black designers fashion   Tracy Reese designs are noted for their femininity and retro-influenced style; the textiles themselves make use of bright colors, elaborate graphic patterns, and a playful use of bohemian touches. With a namesake label and variety—ranging from home and shoes to nail polish and hosiery—the brand has captured great commercial success and recognition across many categories. Clothing and home fashions by Tracy Reese's design lines are carried by retailers such as Bloomingdale's, Bergdorf Goodman, Neiman Marcus, Anthropologie, Modcloth, and Nordstrom. Thanks to First Lady Michelle Obama her designs have received national attention recently.      

Monif Clarke

black designers fashion   Awarded “Best Plus Size Fashion Designer” by Full Figure Fashion Week, “Best Plus Size Clothing Store” by City Search, “Best Store For Plus Size Evening Wear” by Time Out New York and featured in the October issue of Essence Magazine’s “Leaders Of The New School”, Monif C was conceived in 2005 by mother/daughter team Elaine and Monif Clarke to reaffirm every woman’s desire for an inspired life filled with luxury and unadulterated sexy appeal. A love of color, prints, and vintage details sprung from summers spent in Barbados visiting her family. Today as a plus size woman, Monif understands the need for a new perspective in the plus size market. Monif C. has been featured on Fox Business, NBC’s Today Show, ABC News, Barbara Walters’ the View, The Washington Post, Latina, Crain’s New York Business, Essence, Glamour, TLC’s What Not to Wear, Seventeen Magazine, Ebony, Jet and many more. The Monif C. collection is quintessentially the wardrobe for the young, contemporary, sexy plus size woman.

Laura Smalls

black designers fashion

  First lady Michelle Obama has made Laura Smalls somewhat of an overnight sensation. In spite of the overnight spike in her brand due to the national attention, Smalls is not new to the fashion industry. In 1976 she graduated from the Parsons School of Design, promptly sold a small spring collection to Bloomingdale’s and Henri Bendel — and then nothing. In the season that followed, Bloomingdale’s opted not to buy her subsequent collection, and a new buyer had replaced her contract at Bendel’s. “I couldn’t even get an appointment,” Smalls told the Huffington Post. Ironically enough, the year we celebrated our first Black president was the same year she began sketching again, and it didn't take long for first lady Michelle Obama to discover her and add Smalls to the list of American designers she frequently wears.       The history of fashion industry is full of important contributions from creative, talented Black female clothing designers. Black women have certainly made a most worthy contribution to the growth of the fashion industry and to the elegance of women’s wardrobes dating back to slavery and further back to ancient Africa. Given the history of fashion design for Black women our presence in today’s fashion industry is considerably low. However, we can change this by ensuring that Black female and male fashion designers receive our support as did Zelda Wynn Valdes from black stars such as Josephine Baker, and like FLOTUS Michelle Obama does with Tracy Reese, Laura Smalls and others.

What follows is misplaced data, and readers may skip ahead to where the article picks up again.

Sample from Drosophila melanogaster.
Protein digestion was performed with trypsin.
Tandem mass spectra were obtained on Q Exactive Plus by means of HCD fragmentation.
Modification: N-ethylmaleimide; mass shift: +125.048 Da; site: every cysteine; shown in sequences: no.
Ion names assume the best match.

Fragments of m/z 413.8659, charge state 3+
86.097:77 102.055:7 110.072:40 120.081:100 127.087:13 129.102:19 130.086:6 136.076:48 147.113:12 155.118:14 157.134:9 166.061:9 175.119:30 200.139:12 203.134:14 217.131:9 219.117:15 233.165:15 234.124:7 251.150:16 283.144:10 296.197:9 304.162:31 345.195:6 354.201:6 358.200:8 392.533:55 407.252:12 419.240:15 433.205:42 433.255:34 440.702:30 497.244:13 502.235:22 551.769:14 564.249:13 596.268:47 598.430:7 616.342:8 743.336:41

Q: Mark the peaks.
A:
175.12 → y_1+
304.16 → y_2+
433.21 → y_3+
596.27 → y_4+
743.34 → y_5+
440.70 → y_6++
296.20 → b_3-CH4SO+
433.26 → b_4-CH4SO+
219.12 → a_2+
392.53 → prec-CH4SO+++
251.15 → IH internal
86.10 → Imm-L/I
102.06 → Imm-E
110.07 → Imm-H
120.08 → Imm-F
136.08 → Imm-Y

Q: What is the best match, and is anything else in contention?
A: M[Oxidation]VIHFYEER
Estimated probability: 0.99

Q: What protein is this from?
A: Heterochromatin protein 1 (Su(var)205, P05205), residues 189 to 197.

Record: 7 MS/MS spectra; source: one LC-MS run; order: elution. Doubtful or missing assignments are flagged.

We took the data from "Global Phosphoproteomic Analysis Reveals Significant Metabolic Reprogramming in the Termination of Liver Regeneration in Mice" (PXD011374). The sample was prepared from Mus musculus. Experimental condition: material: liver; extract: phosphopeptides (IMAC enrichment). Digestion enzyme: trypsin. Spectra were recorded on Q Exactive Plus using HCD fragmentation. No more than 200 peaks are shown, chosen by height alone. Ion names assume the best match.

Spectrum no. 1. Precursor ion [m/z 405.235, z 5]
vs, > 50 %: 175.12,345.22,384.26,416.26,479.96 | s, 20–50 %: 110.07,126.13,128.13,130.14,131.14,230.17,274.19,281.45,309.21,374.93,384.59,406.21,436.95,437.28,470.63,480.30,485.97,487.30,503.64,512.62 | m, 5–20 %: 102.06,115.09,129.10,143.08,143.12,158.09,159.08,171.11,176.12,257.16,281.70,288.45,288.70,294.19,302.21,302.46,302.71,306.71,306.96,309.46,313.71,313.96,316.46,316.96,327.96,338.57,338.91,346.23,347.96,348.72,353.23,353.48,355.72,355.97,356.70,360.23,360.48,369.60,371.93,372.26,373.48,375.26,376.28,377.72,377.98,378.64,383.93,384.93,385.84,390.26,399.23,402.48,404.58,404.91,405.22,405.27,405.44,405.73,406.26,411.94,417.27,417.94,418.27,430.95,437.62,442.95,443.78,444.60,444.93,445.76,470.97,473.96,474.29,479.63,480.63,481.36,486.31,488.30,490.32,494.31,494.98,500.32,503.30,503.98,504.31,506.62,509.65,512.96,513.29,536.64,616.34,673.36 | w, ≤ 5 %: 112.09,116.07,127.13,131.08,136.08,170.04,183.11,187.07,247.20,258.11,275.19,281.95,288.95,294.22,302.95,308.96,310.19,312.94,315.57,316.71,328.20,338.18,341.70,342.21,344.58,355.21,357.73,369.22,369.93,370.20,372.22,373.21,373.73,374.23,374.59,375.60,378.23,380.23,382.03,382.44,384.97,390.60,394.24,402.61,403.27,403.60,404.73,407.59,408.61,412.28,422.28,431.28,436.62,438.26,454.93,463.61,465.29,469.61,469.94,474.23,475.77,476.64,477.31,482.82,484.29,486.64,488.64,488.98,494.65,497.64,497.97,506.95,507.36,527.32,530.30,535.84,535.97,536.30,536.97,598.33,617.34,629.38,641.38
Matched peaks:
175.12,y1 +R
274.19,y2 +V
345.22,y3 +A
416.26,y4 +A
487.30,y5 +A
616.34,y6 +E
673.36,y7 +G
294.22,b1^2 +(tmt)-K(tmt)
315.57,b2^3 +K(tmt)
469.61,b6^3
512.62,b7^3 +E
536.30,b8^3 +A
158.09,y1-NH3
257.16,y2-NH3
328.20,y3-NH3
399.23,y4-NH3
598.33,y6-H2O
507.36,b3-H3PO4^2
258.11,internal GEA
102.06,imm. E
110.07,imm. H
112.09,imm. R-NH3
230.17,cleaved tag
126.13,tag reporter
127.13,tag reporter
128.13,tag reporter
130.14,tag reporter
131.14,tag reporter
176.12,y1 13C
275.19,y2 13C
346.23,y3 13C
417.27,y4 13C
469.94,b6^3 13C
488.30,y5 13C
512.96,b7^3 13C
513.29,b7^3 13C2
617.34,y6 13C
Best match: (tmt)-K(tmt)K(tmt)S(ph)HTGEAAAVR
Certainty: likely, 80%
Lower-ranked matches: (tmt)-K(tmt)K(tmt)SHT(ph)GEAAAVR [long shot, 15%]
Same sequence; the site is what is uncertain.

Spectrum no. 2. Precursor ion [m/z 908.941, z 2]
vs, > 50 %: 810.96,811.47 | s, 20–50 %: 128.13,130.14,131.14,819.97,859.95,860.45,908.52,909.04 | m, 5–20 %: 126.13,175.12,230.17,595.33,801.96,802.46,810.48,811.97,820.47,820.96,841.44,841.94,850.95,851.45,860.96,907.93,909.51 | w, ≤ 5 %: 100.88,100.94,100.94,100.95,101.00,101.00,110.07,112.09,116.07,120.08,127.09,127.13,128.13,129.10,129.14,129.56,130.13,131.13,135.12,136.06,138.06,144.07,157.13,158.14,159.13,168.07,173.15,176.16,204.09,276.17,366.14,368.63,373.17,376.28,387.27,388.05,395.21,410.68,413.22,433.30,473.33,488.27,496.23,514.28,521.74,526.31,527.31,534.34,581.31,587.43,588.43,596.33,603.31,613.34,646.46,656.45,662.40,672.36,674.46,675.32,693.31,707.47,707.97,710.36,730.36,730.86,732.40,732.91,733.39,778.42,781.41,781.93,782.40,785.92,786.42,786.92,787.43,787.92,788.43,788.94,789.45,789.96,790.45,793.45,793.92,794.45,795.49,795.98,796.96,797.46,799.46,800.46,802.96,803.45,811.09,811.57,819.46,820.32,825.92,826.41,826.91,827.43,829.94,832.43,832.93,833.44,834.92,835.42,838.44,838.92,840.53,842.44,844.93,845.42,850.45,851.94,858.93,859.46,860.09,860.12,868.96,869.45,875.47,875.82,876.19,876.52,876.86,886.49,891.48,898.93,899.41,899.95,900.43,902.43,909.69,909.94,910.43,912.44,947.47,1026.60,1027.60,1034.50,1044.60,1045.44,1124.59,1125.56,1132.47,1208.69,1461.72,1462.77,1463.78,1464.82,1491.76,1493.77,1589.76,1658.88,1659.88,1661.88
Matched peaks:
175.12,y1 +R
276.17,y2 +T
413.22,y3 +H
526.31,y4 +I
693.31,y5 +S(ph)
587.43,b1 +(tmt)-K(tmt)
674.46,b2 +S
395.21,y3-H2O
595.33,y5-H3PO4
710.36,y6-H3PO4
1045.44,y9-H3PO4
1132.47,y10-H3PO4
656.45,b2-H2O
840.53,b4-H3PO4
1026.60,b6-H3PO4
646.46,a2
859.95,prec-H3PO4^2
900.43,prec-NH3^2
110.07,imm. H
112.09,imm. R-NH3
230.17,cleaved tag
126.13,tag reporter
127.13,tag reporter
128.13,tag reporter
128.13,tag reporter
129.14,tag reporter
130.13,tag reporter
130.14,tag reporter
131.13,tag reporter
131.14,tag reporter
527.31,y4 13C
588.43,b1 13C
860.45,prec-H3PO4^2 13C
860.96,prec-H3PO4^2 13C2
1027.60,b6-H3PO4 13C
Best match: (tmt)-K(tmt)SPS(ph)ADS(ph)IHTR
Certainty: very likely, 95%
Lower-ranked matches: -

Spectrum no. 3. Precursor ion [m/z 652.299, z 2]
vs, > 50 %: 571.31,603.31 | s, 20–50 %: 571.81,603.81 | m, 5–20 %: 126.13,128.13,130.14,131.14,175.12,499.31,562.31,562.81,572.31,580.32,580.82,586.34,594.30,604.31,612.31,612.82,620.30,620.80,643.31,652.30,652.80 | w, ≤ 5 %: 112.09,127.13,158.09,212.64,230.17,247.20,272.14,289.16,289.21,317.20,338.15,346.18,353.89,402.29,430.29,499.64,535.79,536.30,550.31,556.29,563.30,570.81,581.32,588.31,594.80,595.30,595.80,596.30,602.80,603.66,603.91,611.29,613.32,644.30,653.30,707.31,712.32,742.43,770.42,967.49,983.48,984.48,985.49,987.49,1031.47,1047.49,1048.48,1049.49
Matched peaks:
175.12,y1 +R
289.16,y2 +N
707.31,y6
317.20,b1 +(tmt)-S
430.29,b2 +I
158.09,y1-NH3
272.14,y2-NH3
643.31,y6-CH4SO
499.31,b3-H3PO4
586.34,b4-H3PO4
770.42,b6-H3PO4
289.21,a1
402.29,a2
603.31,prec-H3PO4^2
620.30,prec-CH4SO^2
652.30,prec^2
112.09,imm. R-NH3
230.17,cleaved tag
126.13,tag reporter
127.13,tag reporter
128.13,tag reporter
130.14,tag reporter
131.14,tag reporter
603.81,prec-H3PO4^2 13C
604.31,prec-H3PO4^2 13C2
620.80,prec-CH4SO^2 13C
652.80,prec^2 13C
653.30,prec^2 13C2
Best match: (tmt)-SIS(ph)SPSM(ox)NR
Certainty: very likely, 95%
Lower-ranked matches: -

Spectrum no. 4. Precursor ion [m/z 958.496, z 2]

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black designers fashion black designers fashion